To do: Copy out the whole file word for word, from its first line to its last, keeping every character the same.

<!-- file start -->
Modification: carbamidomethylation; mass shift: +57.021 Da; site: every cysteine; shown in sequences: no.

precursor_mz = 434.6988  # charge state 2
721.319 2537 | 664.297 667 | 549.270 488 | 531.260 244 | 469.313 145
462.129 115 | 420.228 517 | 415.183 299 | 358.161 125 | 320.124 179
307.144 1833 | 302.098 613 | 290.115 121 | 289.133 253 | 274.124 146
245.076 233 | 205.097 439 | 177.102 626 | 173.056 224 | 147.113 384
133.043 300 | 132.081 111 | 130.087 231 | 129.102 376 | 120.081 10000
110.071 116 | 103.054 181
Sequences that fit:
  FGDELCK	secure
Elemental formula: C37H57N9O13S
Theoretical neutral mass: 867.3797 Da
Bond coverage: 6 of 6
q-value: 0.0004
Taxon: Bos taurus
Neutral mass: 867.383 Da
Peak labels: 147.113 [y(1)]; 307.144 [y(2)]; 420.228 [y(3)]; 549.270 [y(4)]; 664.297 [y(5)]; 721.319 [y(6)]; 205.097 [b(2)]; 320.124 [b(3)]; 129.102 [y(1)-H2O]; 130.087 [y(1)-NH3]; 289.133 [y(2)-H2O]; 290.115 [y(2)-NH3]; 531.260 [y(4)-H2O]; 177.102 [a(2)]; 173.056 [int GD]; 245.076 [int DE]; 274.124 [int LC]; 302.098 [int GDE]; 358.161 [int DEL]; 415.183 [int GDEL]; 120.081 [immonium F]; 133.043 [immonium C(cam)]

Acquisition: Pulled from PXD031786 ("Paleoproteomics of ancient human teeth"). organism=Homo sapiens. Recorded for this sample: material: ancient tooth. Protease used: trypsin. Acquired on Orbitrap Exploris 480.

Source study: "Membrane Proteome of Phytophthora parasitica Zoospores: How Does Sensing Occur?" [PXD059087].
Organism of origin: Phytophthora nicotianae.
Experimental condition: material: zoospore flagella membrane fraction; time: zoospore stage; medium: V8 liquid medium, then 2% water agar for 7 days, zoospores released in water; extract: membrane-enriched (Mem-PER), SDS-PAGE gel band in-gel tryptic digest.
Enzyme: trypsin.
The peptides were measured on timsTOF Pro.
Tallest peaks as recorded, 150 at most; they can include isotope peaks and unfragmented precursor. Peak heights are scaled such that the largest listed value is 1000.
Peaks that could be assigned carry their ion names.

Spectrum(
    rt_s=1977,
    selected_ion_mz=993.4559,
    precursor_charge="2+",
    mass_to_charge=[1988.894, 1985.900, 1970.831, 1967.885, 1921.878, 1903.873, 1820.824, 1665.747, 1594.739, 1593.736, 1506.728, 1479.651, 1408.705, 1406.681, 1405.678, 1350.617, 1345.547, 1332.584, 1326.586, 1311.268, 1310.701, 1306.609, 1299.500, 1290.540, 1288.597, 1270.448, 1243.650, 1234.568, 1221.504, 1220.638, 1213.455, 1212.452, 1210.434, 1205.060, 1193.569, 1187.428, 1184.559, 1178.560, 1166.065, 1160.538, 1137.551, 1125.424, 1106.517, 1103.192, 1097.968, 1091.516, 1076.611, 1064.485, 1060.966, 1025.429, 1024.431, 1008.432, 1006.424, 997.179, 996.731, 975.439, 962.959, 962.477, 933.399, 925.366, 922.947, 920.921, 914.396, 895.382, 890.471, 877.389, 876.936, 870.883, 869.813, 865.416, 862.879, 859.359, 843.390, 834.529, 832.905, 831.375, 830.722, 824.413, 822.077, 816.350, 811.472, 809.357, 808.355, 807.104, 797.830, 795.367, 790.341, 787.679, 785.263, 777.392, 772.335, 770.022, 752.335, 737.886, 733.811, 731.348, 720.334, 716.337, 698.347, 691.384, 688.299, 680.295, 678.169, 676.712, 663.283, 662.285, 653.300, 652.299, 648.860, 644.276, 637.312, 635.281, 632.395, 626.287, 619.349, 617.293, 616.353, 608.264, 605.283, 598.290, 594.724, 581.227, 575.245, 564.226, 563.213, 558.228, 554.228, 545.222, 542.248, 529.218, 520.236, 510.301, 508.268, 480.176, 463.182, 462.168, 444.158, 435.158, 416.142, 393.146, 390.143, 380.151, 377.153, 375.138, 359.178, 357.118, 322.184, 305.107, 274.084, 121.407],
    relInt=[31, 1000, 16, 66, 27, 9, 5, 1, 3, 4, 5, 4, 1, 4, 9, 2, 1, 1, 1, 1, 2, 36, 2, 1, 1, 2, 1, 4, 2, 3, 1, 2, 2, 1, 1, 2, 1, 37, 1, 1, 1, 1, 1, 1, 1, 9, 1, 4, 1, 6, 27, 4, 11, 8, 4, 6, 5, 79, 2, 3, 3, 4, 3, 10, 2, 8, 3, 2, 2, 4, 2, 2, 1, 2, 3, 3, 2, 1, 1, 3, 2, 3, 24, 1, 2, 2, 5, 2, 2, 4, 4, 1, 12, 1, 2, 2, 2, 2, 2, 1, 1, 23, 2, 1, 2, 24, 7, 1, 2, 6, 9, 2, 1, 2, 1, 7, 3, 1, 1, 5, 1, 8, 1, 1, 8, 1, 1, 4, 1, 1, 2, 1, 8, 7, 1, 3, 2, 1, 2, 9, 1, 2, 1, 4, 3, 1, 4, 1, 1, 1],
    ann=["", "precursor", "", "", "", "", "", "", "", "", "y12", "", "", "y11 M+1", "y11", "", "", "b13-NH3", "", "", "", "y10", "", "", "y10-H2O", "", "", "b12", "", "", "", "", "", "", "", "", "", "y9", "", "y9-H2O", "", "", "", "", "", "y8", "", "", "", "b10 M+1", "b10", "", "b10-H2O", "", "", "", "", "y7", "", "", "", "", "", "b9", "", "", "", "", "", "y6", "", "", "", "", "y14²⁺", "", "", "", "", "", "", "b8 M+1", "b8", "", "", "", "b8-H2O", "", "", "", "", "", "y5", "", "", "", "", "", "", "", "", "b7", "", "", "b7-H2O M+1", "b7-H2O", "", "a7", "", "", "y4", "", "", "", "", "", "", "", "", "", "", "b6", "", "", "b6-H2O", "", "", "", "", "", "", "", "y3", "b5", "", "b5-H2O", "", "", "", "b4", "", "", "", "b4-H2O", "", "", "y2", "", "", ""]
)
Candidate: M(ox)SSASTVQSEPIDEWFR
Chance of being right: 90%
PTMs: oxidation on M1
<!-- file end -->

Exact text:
Modification: carbamidomethylation; mass shift: +57.021 Da; site: every cysteine; shown in sequences: no.

precursor_mz = 434.6988  # charge state 2
721.319 2537 | 664.297 667 | 549.270 488 | 531.260 244 | 469.313 145
462.129 115 | 420.228 517 | 415.183 299 | 358.161 125 | 320.124 179
307.144 1833 | 302.098 613 | 290.115 121 | 289.133 253 | 274.124 146
245.076 233 | 205.097 439 | 177.102 626 | 173.056 224 | 147.113 384
133.043 300 | 132.081 111 | 130.087 231 | 129.102 376 | 120.081 10000
110.071 116 | 103.054 181
Sequences that fit:
  FGDELCK	secure
Elemental formula: C37H57N9O13S
Theoretical neutral mass: 867.3797 Da
Bond coverage: 6 of 6
q-value: 0.0004
Taxon: Bos taurus
Neutral mass: 867.383 Da
Peak labels: 147.113 [y(1)]; 307.144 [y(2)]; 420.228 [y(3)]; 549.270 [y(4)]; 664.297 [y(5)]; 721.319 [y(6)]; 205.097 [b(2)]; 320.124 [b(3)]; 129.102 [y(1)-H2O]; 130.087 [y(1)-NH3]; 289.133 [y(2)-H2O]; 290.115 [y(2)-NH3]; 531.260 [y(4)-H2O]; 177.102 [a(2)]; 173.056 [int GD]; 245.076 [int DE]; 274.124 [int LC]; 302.098 [int GDE]; 358.161 [int DEL]; 415.183 [int GDEL]; 120.081 [immonium F]; 133.043 [immonium C(cam)]

Acquisition: Pulled from PXD031786 ("Paleoproteomics of ancient human teeth"). organism=Homo sapiens. Recorded for this sample: material: ancient tooth. Protease used: trypsin. Acquired on Orbitrap Exploris 480.

Source study: "Membrane Proteome of Phytophthora parasitica Zoospores: How Does Sensing Occur?" [PXD059087].
Organism of origin: Phytophthora nicotianae.
Experimental condition: material: zoospore flagella membrane fraction; time: zoospore stage; medium: V8 liquid medium, then 2% water agar for 7 days, zoospores released in water; extract: membrane-enriched (Mem-PER), SDS-PAGE gel band in-gel tryptic digest.
Enzyme: trypsin.
The peptides were measured on timsTOF Pro.
Tallest peaks as recorded, 150 at most; they can include isotope peaks and unfragmented precursor. Peak heights are scaled such that the largest listed value is 1000.
Peaks that could be assigned carry their ion names.

Spectrum(
    rt_s=1977,
    selected_ion_mz=993.4559,
    precursor_charge="2+",
    mass_to_charge=[1988.894, 1985.900, 1970.831, 1967.885, 1921.878, 1903.873, 1820.824, 1665.747, 1594.739, 1593.736, 1506.728, 1479.651, 1408.705, 1406.681, 1405.678, 1350.617, 1345.547, 1332.584, 1326.586, 1311.268, 1310.701, 1306.609, 1299.500, 1290.540, 1288.597, 1270.448, 1243.650, 1234.568, 1221.504, 1220.638, 1213.455, 1212.452, 1210.434, 1205.060, 1193.569, 1187.428, 1184.559, 1178.560, 1166.065, 1160.538, 1137.551, 1125.424, 1106.517, 1103.192, 1097.968, 1091.516, 1076.611, 1064.485, 1060.966, 1025.429, 1024.431, 1008.432, 1006.424, 997.179, 996.731, 975.439, 962.959, 962.477, 933.399, 925.366, 922.947, 920.921, 914.396, 895.382, 890.471, 877.389, 876.936, 870.883, 869.813, 865.416, 862.879, 859.359, 843.390, 834.529, 832.905, 831.375, 830.722, 824.413, 822.077, 816.350, 811.472, 809.357, 808.355, 807.104, 797.830, 795.367, 790.341, 787.679, 785.263, 777.392, 772.335, 770.022, 752.335, 737.886, 733.811, 731.348, 720.334, 716.337, 698.347, 691.384, 688.299, 680.295, 678.169, 676.712, 663.283, 662.285, 653.300, 652.299, 648.860, 644.276, 637.312, 635.281, 632.395, 626.287, 619.349, 617.293, 616.353, 608.264, 605.283, 598.290, 594.724, 581.227, 575.245, 564.226, 563.213, 558.228, 554.228, 545.222, 542.248, 529.218, 520.236, 510.301, 508.268, 480.176, 463.182, 462.168, 444.158, 435.158, 416.142, 393.146, 390.143, 380.151, 377.153, 375.138, 359.178, 357.118, 322.184, 305.107, 274.084, 121.407],
    relInt=[31, 1000, 16, 66, 27, 9, 5, 1, 3, 4, 5, 4, 1, 4, 9, 2, 1, 1, 1, 1, 2, 36, 2, 1, 1, 2, 1, 4, 2, 3, 1, 2, 2, 1, 1, 2, 1, 37, 1, 1, 1, 1, 1, 1, 1, 9, 1, 4, 1, 6, 27, 4, 11, 8, 4, 6, 5, 79, 2, 3, 3, 4, 3, 10, 2, 8, 3, 2, 2, 4, 2, 2, 1, 2, 3, 3, 2, 1, 1, 3, 2, 3, 24, 1, 2, 2, 5, 2, 2, 4, 4, 1, 12, 1, 2, 2, 2, 2, 2, 1, 1, 23, 2, 1, 2, 24, 7, 1, 2, 6, 9, 2, 1, 2, 1, 7, 3, 1, 1, 5, 1, 8, 1, 1, 8, 1, 1, 4, 1, 1, 2, 1, 8, 7, 1, 3, 2, 1, 2, 9, 1, 2, 1, 4, 3, 1, 4, 1, 1, 1],
    ann=["", "precursor", "", "", "", "", "", "", "", "", "y12", "", "", "y11 M+1", "y11", "", "", "b13-NH3", "", "", "", "y10", "", "", "y10-H2O", "", "", "b12", "", "", "", "", "", "", "", "", "", "y9", "", "y9-H2O", "", "", "", "", "", "y8", "", "", "", "b10 M+1", "b10", "", "b10-H2O", "", "", "", "", "y7", "", "", "", "", "", "b9", "", "", "", "", "", "y6", "", "", "", "", "y14²⁺", "", "", "", "", "", "", "b8 M+1", "b8", "", "", "", "b8-H2O", "", "", "", "", "", "y5", "", "", "", "", "", "", "", "", "b7", "", "", "b7-H2O M+1", "b7-H2O", "", "a7", "", "", "y4", "", "", "", "", "", "", "", "", "", "", "b6", "", "", "b6-H2O", "", "", "", "", "", "", "", "y3", "b5", "", "b5-H2O", "", "", "", "b4", "", "", "", "b4-H2O", "", "", "y2", "", "", ""]
)
Candidate: M(ox)SSASTVQSEPIDEWFR
Chance of being right: 90%
PTMs: oxidation on M1